Does Milwaukee Need More Police?
Mayoral candidate Bob Donovan thinks so. How does this city compare to others?
In October alderman and mayoral candidate Bob Donovan held an entertainning press conference where he complained that Milwaukee does not have enough police, and that the department has “too many chiefs” and “not enough Indians.”
Minus the cornball rhetoric, there was nothing new about this contention. Donovan complained about a dearth of police in press releases issued in July, in June and in April of this year, not to mention press releases last year with the same message in November, in August, in June and in April.
And that’s just a selective list. Donovan’s mantra is not enough police, not enough police. It may be the first thing he says on getting out of bed. It is nearly the only issue in his quixotic run for mayor.
His most recent press conference went statistical on us, concluding Milwaukee lacks enough police because we have less than four other cities. I’m not clear where he got his statistics, but it’s fair to say his conclusion is misleading.
The most recent statistics from U.S. Bureau of Justice from May 2015 (with statistics from 2013) look at the level of police in the 50 largest local police departments in America and Milwaukee, with 38 sworn officers per 10,000 residents, has more per capita than all but eight of the 50 biggest cities. The number of sworn officers ranks from a low of 10 per 10,000 residents in San Jose to 61 in Washington, D.C.
Washington, as the nation’s capitol, with unique policing issues, is likely an outlier. Remove it from the list and the next biggest force per capita is Baltimore’s, with 47 sworn officers per 10,000 residents. Baltimore is the only comparably-sized city with more police per capita than Milwaukee. The others are far bigger cities like New York, Chicago and Philadelphia.
If anything, Milwaukee’s ranking has risen since then, as the city added 50 more officers in 2015. Indeed, Mayor Tom Barrett and the Common Council have four times added more officers in recent years, adding 37 in 2011, 73 in 2012, 20 in 2013, and 50 in 2015, a total of 180 officers.
And how did Donovan vote on these provisions? He voted no on all four budgets funding the additional officers.
Donovan’s hollow pontificating, calling for more cops while opposing more spending for this, has left him with absolutely no allies on the Common Council. Not one of his colleagues is likely to support Donovan’s mayoral candidacy, as I’ve previously written. As Ald. Terry Witkowski put it, Donovan “fails to deal with reality. Finances are not important to him. Basically, what you hear him spouting is from the police union. The union is for pay, for benefits, for less work to do.”
Donovan’s most recent press conference, which suggested eliminating some police department administrators in order to pay for more police officers, was likely hatched by the police union. Indeed, union president Mike Crivello was on hand to support Donovan’s plan and declare that “the crooks have gotten the upper hand” in Milwaukee.”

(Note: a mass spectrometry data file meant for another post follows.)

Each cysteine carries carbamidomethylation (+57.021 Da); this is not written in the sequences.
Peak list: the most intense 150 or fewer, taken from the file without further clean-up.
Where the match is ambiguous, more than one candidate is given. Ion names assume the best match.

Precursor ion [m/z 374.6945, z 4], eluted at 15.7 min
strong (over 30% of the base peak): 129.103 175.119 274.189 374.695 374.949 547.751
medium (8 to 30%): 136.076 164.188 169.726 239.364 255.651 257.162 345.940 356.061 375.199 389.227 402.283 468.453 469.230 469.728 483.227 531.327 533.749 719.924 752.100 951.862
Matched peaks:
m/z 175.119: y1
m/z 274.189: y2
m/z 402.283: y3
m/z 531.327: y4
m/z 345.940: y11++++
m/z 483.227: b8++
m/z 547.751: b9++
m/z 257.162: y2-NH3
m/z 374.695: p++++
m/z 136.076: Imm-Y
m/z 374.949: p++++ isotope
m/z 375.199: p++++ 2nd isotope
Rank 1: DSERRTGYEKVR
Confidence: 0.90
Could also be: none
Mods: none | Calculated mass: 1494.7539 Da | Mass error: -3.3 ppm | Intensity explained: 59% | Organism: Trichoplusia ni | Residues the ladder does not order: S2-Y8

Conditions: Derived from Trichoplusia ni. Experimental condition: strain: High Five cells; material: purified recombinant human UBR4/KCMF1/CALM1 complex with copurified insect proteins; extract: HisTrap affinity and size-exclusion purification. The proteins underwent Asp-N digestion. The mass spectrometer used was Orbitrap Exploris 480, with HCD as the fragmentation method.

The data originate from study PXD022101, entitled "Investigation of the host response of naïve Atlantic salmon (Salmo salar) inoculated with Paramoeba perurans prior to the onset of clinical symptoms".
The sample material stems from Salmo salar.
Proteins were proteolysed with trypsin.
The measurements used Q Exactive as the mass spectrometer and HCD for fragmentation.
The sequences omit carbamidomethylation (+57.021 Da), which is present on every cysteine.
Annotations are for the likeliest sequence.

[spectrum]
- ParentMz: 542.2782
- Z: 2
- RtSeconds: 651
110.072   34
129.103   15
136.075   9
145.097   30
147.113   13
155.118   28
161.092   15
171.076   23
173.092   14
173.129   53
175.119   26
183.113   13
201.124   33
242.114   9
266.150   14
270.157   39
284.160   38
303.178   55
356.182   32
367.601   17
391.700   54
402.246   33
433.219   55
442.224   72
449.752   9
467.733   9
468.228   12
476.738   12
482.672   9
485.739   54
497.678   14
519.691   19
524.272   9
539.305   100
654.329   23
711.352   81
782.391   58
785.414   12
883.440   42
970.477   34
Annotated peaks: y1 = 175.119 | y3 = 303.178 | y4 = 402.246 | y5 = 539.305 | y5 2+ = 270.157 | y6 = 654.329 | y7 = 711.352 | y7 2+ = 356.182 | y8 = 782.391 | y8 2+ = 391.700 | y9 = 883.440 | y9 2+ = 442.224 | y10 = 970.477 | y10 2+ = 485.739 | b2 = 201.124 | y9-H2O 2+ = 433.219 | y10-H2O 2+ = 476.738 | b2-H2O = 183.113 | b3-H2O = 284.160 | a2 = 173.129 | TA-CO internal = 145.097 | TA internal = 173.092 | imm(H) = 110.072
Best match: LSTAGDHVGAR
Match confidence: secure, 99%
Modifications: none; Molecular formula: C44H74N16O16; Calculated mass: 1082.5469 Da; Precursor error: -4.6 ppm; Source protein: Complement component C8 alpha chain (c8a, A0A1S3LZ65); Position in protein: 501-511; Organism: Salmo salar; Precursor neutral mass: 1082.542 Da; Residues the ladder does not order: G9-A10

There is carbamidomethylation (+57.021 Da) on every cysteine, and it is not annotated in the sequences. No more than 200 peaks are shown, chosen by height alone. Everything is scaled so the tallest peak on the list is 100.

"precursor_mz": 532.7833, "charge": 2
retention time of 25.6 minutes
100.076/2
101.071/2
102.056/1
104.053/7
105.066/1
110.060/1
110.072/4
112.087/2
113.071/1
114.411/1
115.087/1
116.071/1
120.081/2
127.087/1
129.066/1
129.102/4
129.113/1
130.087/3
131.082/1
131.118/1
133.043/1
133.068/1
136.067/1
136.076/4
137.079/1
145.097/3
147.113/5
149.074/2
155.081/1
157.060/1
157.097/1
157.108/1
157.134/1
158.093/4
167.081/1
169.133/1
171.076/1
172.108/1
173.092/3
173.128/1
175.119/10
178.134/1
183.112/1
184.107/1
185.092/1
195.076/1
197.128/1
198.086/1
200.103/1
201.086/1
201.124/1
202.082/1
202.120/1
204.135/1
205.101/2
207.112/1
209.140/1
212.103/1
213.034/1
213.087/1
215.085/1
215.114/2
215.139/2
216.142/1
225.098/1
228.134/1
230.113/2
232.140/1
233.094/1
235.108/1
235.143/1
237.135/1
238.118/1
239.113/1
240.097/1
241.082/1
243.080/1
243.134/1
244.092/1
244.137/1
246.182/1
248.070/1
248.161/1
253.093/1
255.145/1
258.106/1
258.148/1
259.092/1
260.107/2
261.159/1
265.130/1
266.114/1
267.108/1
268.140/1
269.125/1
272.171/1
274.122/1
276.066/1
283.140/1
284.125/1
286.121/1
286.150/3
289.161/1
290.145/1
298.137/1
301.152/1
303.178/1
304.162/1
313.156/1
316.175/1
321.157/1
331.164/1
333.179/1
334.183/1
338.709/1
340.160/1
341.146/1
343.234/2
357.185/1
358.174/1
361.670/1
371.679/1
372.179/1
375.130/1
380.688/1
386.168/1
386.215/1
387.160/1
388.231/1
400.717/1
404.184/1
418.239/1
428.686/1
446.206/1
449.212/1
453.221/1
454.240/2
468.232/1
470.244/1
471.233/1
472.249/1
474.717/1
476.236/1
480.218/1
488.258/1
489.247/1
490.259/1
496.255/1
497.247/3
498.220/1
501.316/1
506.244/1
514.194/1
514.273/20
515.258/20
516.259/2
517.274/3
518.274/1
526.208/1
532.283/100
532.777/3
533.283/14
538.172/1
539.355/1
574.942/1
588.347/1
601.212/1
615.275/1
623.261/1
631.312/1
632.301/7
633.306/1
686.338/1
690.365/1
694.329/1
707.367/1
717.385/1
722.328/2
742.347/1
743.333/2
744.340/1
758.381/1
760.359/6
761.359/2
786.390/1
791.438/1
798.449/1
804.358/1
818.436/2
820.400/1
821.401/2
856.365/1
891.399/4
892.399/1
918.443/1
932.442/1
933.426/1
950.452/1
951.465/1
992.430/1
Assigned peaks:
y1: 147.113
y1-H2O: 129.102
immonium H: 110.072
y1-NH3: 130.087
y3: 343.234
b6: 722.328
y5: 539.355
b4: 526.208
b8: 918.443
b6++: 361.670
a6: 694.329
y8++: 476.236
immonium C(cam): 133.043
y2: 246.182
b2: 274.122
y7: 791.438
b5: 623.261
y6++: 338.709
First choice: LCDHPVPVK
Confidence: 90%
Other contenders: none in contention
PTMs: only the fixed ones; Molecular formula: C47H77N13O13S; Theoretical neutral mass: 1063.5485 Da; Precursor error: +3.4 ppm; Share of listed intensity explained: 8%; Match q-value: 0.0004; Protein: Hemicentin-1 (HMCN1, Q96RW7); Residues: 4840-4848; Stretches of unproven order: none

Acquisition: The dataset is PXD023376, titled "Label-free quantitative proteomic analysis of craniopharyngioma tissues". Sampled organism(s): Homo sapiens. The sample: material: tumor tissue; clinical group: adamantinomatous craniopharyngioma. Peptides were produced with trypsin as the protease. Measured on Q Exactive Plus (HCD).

The police union has opposed and undermined every Milwaukee police chief going back to Philip Arreola decades ago. It doesn’t seem like a good idea to have Police Chief Ed Flynn’s personnel decisions supplanted by a demogogic alderman and combative union leader. As for their specific suggestions, to eliminate two Assistant Chiefs of Police, a Deputy Inspector of Police at the Police Academy, a Police Captain and a Police Lieutenant in the Property Control Section, there was no chance the Common Council would approve this.
In fact the council is legally barred from doing so. As Barrett’s chief of staff Pat Curley notes, “The Common Council does not have the authority, through the adoption of the city budget or the budget of the Milwaukee Police Department, to alter the organizational structure of the Police Department. Under the statutes, the Chief and the Fire and Police Commission have that authority.”
Curley goes on: “It’s clear that Ald. Donovan has no understanding of how budgeting works. Individuals currently holding positions he wants to eliminate, under the applicable statutes and rules, would be reassigned or reinstated” — thus saving little or no money.
Curley notes that Donovan’s proposed amendment assumes that a 2008 reorganization of the department added three management positions, but it actually eliminated three Deputy Chief of Police positions in exchange for creating three Assistant Chiefs.
Mark Stanmeyer, spokesperson for Flynn, notes that as of the 2016 budget, there are two fewer command level officers authorized for the Milwaukee Police Department than when Flynn took office. Flynn also ended the annual multi-million dollar overrun of the overtime budget, which occurred prior to him taking over as chief.
The reality is that Barrett and the Common Council have been very committed to beefing up the police department. The budget for the police and fire departments now is equal to the city’s entire tax levy, and accounts for about two-thirds of the entire budget (counting state and federal funds that help support the city). Council members all understand the financial difficulty of further expanding the police force, which is why they have so little use for the histrionics of Donovan and the police union. But that’s unlikely to stop the press releases flowing from the effusive alderman.